Workaholic

Kateryna

Kateryna

Everyone knows the importance of experimentation, especially when trying to work your way into a creative industry. I prefer to carry around a little moleskine, jotting down any ideas that spring up on me unexpectedly, sometimes drawing sketches to better explain my ideas than words ever could. I’m fortunate to have met so many creative individuals since I began building my portfolio, so long ago, and so I have reached a point where I have a wide network of people who are willing to help me bring my ideas to life. Equally, of course, i tend to step in to help them with their ideas also.

This photo shoot was an opportunity for myself and my makeup artist Emma to go crazy with makeup and push the boat out a little more than we tend to. The idea came from a dream in which I had a lovely discussion about the state of the world’s economy over tea and biscuits with a toucan and an owl. Yes, it was one of those dreams. It just goes to show, however, that ideas for great shoots can literally come from anywhere, and we just have to alert enough to notice.

_MG_3166 _MG_3184 _MG_3233 _MG_3241 _MG_3252 _MG_3291 _MG_3296 _MG_3303 _MG_3367 _MG_3368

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Is Hitchhiking as dangerous as people think? (Especially for lone women)

In short, no.

I have been hitchhiking for quite some time now. How else can a poor student without a driver’s license explore Europe? I’m the only English person I know who is ‘brave enough’ to hitchhike, and I only know a small handful of people from other countries who hitchhike. It’s a rare thing now, which is a real shame because 99% of the time you are picked up by lovely, inspiring, fascinating people. I haven’t yet experienced the other 1%, and anyone who my guts tells me could possibly be in that small minority, I refuse to get into the car with.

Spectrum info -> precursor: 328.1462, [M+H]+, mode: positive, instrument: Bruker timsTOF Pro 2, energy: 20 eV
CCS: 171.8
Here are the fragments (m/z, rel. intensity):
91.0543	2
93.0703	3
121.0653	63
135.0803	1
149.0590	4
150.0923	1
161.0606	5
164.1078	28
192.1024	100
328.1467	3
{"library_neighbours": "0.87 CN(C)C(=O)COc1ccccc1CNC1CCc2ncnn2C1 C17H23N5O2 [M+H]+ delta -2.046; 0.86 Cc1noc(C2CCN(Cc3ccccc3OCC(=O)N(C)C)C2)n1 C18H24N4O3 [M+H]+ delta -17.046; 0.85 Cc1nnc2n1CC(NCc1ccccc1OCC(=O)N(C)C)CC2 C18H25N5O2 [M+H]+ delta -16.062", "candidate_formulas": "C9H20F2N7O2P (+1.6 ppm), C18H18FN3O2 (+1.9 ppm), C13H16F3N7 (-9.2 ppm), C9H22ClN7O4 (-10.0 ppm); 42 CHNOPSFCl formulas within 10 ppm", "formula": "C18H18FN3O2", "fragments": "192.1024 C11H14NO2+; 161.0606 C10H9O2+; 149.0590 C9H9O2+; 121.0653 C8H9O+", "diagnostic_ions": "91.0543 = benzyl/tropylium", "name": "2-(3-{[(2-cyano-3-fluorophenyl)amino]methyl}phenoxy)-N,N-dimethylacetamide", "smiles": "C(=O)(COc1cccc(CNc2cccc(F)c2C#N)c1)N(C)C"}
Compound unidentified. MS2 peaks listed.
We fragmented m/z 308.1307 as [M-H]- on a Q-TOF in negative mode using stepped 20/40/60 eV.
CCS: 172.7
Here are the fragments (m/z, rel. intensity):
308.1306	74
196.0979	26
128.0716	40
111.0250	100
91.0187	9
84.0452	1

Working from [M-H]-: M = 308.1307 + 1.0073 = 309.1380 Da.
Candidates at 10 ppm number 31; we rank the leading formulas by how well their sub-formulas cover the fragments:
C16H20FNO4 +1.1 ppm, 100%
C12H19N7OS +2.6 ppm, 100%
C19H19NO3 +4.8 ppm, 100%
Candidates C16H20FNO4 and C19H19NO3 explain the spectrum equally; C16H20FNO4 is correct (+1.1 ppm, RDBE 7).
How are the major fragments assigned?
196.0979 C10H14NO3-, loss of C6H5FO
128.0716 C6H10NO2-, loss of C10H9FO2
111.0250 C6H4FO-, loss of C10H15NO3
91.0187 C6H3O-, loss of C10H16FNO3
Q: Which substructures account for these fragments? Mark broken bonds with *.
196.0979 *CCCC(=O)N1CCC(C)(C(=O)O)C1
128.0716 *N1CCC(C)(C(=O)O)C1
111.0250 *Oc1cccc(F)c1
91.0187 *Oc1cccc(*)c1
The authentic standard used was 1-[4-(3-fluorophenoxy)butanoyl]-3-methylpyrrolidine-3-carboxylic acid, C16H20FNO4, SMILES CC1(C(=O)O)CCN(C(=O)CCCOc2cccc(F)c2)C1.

Image from Something About Iceland

Hitchhiking comes down to common sense and listening to gut instinct. If I don’t feel right about someone, I’ll refuse to get into their car, even if it causes offence (especially if it causes offence!) As a lone female hitchhiker, I also have one personal rule which I always follow: never get in a car with a man or group of men, only women, couples or families. Even if it means having to wait all day for a ride, that’s my rule. When I’m travelling with a friend, then we’ll travel with anyone who passes our ‘danger sensors’.

Pepper spray is also a good precaution, and Bear spray even more so (which is basically super powerful pepper spray), though always read up on the laws and regulations on pepper/bear spray before you travel, as in some countries its classified as a prohibited weapon, whereas in others its an openly available self-defense weapon. You’d have thought that if you can show that you’ve just saved your own life by pepper spraying a dodgy character in self defense, no one would care that you were carrying a prohibited weapon in the first place… but you never know these days.